I recently saw a brief (6 min.) video presentation by Gever Tulley about a “Tinkering School” for children. It’s not a regular school; it’s six-day “immersive experience” where the kids take a wide range of materials (wood, rope, wheels, etc.) and make whatever they want out of them. You have to see the video to believe what these kids create. A roller coaster made of wood built by seven-year-olds! A bridge made out of plastic grocery bags. A boat. A bicycle. There is no curriculum, no tests. Just lots of tools – real tools (hammers, nails, soldering irons, etc.) – plus time to explore, experience, and “figure things out by fooling around.” Tulley: the kids soon learn that “nothing ever goes as planned. Ever. All projects go awry.” Sometimes they start with sketches and doodles, sometimes they just start building.Success is in the doing. Failures are “celebrated and analyzed.” The children have a change to imagine, creative, fail and try again, and solve problems to create things that interest them. Tulley is the author of 50 Dangerous Things (you should let your children do). What he’s interested in is having kids acquire good sense and mastery of “dangerous” things in life rather than avoid them and remain ignorant and unskilled in them. Walking is ‘dangerous’ to the very young, but we work on it and then move on to running, climbing stairs, etc. Tulley says, why stop there? Go another step and learn to walk on a tightrope. We learn by “fooling around”, and his book sets up chances for kids to learn, experience, and discover. In current society children are often raised in overprotected, overscheduled environments and may well miss out on the wonderful enrichment that comes from “doing it yourself”, making “mistakes”, getting dirty, using whatever’s around to make up games and projects.
How does this apply to the horn? Horn players (and most classical musicians for that matter) are raised in what might be described as overprotected, overscheduled environments, although we never think of it that way. We have our lesson music. Our band, orchestra, and chamber music. We learn technique. We learn repertoire. We learn how to solve problems. All good. But we’re also never off the leash. We never do the equivalent of grabbing a bunch of boards and nailing them together to make a fort or racer car. We don’t even know that this is possible. Or we would blanch at the prospect of nailing these loose musical boards together and making something on our own. We might get dirty! It won’t be perfect! I don’t know how! I might hit my finger with the hammer! My teacher didn’t say I could or tell me how!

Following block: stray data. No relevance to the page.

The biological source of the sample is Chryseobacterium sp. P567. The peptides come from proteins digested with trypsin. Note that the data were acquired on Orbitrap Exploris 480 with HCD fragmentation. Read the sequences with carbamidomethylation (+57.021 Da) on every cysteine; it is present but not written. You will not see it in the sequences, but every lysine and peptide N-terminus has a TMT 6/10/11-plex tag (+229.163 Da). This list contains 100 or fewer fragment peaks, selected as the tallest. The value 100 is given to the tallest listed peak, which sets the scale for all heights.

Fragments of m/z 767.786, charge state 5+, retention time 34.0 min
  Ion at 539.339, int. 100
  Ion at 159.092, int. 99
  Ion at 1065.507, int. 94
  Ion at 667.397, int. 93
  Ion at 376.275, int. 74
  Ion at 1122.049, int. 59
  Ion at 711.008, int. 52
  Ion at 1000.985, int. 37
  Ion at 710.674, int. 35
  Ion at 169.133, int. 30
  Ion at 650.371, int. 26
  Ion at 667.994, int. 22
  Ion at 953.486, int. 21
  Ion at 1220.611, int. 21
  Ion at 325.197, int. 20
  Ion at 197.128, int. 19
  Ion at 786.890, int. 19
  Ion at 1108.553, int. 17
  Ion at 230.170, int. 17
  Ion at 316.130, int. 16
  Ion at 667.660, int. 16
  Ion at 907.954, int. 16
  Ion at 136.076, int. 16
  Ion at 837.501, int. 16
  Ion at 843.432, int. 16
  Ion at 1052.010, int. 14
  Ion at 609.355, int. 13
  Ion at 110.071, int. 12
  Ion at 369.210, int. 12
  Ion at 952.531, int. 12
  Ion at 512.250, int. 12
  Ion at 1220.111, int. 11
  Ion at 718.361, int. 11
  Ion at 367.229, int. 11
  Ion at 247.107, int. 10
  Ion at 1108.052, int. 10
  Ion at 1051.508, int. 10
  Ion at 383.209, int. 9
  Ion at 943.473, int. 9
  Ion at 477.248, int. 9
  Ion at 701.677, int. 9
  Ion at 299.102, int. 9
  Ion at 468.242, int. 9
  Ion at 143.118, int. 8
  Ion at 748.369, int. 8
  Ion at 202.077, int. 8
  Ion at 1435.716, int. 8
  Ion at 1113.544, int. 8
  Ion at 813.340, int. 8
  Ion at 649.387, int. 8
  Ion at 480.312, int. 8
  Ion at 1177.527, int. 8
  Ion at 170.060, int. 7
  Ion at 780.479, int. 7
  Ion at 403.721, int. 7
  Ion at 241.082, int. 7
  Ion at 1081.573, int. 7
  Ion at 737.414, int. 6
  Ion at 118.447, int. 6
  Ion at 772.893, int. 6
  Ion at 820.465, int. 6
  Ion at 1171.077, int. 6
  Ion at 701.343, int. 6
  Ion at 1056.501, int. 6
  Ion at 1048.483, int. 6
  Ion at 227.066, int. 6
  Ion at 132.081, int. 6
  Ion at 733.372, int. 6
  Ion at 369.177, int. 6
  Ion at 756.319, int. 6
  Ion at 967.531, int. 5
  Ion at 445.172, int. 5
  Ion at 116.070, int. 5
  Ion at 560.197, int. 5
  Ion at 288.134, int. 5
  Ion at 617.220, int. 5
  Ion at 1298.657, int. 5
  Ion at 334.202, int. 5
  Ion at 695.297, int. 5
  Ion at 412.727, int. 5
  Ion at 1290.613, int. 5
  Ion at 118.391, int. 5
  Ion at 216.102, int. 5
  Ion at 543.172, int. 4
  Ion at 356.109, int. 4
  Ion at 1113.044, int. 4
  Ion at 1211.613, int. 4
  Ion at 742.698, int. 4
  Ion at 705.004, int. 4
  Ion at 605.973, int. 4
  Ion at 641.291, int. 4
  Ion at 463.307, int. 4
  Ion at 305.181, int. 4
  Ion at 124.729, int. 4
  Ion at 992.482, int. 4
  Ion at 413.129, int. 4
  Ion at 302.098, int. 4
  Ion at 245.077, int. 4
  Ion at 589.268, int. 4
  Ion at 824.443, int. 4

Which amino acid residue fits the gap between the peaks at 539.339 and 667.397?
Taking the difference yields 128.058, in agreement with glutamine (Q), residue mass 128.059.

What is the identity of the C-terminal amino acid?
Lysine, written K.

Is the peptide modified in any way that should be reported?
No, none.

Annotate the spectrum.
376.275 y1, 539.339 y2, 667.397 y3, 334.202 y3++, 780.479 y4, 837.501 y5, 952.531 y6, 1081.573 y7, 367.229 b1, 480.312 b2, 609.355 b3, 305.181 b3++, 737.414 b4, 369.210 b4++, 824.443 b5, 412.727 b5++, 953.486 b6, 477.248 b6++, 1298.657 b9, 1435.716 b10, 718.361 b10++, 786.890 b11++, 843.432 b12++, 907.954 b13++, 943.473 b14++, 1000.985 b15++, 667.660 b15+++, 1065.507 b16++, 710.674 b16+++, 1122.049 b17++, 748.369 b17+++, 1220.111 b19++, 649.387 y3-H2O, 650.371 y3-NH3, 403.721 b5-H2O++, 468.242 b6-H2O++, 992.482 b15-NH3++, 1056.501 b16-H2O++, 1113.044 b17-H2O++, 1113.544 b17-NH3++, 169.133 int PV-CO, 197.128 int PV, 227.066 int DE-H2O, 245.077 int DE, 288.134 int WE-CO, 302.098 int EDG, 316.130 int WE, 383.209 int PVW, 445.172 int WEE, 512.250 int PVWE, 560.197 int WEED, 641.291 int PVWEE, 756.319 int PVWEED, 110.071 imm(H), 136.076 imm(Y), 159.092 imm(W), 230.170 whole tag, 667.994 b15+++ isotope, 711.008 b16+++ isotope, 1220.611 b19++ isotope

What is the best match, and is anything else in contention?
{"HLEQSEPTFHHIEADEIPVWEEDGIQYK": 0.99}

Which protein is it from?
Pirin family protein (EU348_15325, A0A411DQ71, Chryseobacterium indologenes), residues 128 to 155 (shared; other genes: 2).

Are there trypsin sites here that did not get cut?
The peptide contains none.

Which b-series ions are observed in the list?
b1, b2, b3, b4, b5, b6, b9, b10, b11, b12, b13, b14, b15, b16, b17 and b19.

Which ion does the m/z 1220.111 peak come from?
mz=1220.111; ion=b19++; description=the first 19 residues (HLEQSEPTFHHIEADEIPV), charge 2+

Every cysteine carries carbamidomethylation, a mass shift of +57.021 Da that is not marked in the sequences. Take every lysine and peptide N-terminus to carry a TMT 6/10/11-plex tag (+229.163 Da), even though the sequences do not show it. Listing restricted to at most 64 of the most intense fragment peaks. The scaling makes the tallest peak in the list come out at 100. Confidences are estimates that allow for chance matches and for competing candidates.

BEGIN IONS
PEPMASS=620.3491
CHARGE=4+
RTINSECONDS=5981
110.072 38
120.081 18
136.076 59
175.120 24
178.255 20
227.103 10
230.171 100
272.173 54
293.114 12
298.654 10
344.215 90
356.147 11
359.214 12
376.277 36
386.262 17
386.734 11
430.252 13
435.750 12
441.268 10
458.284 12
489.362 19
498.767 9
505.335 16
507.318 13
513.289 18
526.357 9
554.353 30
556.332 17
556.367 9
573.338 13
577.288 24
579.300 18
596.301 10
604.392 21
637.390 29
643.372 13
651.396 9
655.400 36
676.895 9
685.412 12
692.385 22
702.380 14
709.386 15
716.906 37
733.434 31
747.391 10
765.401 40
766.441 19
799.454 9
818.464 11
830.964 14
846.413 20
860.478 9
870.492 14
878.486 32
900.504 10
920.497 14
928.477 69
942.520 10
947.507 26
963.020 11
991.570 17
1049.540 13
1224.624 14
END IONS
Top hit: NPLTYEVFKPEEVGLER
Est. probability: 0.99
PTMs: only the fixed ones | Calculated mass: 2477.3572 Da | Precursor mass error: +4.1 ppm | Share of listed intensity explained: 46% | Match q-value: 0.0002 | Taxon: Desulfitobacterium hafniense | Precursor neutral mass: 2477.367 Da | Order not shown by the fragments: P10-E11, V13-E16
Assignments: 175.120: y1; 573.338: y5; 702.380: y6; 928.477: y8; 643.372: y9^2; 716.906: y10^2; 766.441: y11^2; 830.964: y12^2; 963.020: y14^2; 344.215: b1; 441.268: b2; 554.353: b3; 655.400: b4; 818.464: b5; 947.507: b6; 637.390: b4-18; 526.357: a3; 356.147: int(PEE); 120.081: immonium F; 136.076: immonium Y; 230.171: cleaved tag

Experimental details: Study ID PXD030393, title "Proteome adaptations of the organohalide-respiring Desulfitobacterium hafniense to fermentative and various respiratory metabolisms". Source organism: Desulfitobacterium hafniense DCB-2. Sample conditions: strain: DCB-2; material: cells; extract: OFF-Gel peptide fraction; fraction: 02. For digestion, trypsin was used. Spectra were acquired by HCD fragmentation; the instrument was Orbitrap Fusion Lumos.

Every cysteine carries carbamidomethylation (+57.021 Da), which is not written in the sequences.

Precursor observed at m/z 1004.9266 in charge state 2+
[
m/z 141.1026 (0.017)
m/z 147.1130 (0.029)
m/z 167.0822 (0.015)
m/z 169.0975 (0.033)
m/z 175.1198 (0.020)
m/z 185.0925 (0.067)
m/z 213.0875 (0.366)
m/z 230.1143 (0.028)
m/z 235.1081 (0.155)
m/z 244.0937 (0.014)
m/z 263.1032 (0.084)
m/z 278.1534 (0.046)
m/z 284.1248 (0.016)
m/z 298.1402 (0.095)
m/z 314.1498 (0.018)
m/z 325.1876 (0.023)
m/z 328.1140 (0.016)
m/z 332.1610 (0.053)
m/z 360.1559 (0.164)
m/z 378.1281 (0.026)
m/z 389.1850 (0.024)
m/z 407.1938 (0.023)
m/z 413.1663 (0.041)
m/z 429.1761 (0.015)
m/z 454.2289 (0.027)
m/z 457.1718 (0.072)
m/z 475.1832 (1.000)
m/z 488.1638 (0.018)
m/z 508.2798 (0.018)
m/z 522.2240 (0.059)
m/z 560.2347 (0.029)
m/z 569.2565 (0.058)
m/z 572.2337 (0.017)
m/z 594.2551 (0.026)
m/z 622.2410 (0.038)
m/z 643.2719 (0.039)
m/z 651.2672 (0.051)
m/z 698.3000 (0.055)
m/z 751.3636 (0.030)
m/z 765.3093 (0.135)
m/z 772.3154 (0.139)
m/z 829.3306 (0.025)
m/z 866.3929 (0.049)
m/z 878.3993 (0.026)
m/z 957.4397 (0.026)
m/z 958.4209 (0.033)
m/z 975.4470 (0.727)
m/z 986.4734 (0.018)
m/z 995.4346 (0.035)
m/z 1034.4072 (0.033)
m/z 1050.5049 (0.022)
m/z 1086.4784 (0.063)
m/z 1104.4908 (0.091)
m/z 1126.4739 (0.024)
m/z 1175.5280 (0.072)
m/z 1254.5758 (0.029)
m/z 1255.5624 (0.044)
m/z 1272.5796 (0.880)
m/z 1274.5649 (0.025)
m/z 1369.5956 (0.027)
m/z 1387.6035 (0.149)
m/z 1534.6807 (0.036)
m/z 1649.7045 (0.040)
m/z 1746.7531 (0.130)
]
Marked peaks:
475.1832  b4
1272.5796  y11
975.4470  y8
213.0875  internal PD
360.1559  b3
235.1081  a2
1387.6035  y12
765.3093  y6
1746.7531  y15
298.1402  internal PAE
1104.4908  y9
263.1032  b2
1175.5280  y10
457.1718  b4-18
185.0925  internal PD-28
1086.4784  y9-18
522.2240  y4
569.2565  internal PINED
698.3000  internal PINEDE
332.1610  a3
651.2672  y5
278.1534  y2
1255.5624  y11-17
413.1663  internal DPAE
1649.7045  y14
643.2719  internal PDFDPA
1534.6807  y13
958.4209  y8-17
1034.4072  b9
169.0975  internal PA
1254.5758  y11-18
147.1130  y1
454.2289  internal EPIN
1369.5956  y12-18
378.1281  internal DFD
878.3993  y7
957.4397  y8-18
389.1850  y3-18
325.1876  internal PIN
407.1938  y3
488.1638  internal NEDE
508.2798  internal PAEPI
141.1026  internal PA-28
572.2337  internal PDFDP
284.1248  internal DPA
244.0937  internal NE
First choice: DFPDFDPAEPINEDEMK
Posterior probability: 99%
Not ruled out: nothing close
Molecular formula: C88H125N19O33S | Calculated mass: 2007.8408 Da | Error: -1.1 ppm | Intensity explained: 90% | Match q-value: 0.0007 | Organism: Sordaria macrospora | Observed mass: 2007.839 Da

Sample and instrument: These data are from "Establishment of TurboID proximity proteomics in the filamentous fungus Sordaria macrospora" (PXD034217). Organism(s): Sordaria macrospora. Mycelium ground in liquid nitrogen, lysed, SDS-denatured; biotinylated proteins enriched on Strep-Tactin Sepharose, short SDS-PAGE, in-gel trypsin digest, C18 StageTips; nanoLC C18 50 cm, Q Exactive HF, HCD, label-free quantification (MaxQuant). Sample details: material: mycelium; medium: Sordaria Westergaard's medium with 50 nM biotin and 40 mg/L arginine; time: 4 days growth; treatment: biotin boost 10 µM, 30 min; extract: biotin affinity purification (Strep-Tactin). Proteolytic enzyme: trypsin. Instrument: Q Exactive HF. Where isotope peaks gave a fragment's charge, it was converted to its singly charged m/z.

So, even if we get a peek through the door, we quickly close it and get back into our Sunday best and take out our factory-made toy that we know so well.
More’s the pity. Tinkering in anything, music most certainly included, is a terrific way to learn a lot about a lot and have a grand and fascinating load of fun in the process. As we go through the process of making something new, we discover that we have never felt so alert and absorbed and alive, the feeling that psychologist Mihaly Csikzentmihalyi describes in his 1990 book, Flow.
So…. how do we do it? How do we tinker in music?
It’s easiest to do it with someone or something, but you can certainly tinker on your own. What are our materials? Not wood and string and glue, but scales and arpeggios and patterns, oh my!
Do the same as Gever Tulley suggests: you can play from a plan, a doodle, or just start playing.